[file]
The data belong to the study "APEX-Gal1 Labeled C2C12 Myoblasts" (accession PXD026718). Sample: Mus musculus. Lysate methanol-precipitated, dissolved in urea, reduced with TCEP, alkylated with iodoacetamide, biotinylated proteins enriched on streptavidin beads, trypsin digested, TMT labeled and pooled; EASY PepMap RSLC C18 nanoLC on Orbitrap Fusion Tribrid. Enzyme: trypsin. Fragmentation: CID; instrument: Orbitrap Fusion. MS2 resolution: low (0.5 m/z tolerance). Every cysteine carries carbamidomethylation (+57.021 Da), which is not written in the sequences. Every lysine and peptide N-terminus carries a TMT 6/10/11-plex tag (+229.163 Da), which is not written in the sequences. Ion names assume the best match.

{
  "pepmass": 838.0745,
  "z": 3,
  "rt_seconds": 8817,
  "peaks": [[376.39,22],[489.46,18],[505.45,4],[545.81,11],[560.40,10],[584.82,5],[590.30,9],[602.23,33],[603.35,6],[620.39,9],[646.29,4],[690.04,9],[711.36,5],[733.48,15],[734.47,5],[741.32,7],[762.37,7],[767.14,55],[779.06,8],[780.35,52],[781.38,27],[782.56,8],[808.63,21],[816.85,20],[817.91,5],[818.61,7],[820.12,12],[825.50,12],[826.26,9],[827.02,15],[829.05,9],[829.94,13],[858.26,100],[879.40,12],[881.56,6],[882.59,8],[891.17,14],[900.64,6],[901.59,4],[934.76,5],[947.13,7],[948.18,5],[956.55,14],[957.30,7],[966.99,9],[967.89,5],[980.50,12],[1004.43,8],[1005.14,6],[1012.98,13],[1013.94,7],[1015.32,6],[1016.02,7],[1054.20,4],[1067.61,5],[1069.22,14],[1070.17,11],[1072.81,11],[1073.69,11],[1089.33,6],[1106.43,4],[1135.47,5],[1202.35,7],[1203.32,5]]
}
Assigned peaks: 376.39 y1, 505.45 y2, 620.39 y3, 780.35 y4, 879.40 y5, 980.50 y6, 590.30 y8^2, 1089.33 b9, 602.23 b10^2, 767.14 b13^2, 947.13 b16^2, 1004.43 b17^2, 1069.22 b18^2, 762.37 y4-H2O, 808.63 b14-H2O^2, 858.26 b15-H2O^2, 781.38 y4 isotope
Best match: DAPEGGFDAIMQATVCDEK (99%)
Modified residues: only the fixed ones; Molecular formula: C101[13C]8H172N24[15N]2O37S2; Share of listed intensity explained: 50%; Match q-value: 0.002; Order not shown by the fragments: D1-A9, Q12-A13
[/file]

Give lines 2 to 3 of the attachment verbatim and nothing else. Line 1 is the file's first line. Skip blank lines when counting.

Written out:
{
  "pepmass": 838.0745,